This invention relates to a novel seal assembly having a housing in which a shaft is mounted on suitable bearings to provide for concentric operation of an open type drive arrangement. A cavity and chamber means are formed in the housing to which feed lines connect to supply oil for Icooling and lubricating at least one of the bearings and the seal means during normal operation. On shutdown the oil remains trapped in the cavity to provide a viscous liquid which is more positive than an ordinary gas seal, to prevent dry startups, and to prevent air or other foreign matter from entering across the open end of the shaft.
Darn or bafe means are disposed in the cavity to insure maximum oil circulation and seal cooling. It is by these and other means that the above objects are realized.
Other objects and advantages will be apparent from the following description of one embodimentof the invention and the novel features will be particularly pointed out hereinafter in the claims; reference being had to the accompanying drawings forming a part of this specification wherein like reference characters designate corresponding parts in the several views. Furthermore the phraseology o r terminology employed herein is for purpose of description and not of limitation.
In the drawings:
FIGURE l is a diagrammatic illustration of one drive mechanism in which the novel seal assembly is embodied. FIGURE 2 is an enlarged sectional view of the novel seal assembly.
FIGURE 3 is a view taken along line. 3-3 of FIG- URE 2.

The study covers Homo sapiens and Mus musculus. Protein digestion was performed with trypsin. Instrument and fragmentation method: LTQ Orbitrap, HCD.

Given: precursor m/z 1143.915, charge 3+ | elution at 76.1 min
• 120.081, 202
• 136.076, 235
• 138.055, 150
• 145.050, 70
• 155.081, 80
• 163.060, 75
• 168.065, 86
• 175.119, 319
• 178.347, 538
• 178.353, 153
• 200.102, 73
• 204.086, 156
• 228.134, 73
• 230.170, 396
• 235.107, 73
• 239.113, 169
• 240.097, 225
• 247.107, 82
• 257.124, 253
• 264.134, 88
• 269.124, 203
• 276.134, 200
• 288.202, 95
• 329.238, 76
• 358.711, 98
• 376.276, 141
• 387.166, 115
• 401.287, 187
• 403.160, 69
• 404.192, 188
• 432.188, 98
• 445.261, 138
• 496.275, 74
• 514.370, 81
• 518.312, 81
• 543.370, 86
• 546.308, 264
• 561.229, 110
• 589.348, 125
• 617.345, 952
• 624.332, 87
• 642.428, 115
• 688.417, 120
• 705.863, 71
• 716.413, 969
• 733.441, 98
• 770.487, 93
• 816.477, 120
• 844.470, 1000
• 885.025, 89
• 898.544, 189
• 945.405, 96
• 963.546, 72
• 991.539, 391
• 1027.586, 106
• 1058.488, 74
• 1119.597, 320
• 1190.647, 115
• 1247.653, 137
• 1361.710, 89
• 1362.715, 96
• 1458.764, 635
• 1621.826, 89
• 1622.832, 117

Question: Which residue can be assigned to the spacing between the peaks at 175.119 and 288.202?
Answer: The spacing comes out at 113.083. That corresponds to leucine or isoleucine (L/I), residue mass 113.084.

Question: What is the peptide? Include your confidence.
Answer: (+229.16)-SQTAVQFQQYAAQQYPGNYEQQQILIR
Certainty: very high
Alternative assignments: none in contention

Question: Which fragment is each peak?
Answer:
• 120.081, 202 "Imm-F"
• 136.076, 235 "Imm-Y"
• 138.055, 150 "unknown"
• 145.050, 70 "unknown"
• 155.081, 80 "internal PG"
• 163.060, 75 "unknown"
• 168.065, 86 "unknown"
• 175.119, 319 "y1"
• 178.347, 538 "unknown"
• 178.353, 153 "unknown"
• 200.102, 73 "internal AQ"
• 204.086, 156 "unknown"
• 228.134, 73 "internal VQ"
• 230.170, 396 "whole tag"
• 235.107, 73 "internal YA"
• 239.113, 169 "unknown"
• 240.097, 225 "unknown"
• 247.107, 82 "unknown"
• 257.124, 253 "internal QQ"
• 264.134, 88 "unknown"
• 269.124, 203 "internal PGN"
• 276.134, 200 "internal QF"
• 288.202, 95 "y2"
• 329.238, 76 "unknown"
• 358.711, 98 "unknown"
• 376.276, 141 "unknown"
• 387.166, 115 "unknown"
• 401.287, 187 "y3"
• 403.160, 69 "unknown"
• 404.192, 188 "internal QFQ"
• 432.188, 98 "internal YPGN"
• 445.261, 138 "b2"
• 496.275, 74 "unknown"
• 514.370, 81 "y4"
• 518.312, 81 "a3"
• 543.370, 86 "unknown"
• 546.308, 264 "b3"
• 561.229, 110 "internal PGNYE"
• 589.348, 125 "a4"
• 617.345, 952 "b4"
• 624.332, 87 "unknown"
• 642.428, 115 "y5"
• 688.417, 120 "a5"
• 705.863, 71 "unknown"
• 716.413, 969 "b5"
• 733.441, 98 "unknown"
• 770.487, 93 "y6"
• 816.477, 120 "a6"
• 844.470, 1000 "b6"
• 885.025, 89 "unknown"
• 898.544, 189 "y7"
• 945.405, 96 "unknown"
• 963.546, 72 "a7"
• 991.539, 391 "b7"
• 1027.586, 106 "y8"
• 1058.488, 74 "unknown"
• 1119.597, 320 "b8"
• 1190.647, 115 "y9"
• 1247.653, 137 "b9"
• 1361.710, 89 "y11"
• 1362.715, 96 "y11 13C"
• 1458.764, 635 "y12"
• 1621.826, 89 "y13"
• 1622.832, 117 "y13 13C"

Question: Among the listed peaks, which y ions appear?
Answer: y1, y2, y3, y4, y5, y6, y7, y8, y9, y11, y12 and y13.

FIGURE 4 is a diagrammatic illustration of another drive mechanism embodying the novel seal assembly.
FIGURE 5 is an enlarged sectional view of the novel seal assembly shown in FIGURE 4.
FIGURE 6 is an exploded fragmentary view of a portion of FIGURE 5.
In the embodiment of the invention, illustrated in FIGURES l, 2 and 3, the drive mechanism designated generally as 10 may be of any conventional design such as is shown in FIGURE l of a prime mover 12 having a drive shaft 14 connected to jackshaft 16 at coupling 18. The jackshaft 16 is suitably mounted in and extends through housing 20, as more fully described hereinafter, to connect to hub 22 which in turn engages the speed increasing gearing 24 to transmit the rotatable power to shaft 26. Shaft 2-6 extends into a suitable machine, such as compressor 28 and has impeller 30 mounted on the end thereof remote from gearing 24. Impeller 30 is mounted within casing 32 and is disposed intermediate the axial suction inlet 34 and the outlet 36, thus allowing compressor 28 to operate in a manner wel known in the art. Gearing' 24 is disposed in gear housing 38 which on the end adjacent impeller 30 is connected to casing 32, and on the end remote therefrom has a closing plate 40 suitably connected thereto as by threaded member 41. Prime mover 12 may be any suitable source of power such as an electric motor, an engine, a turbine, or the like.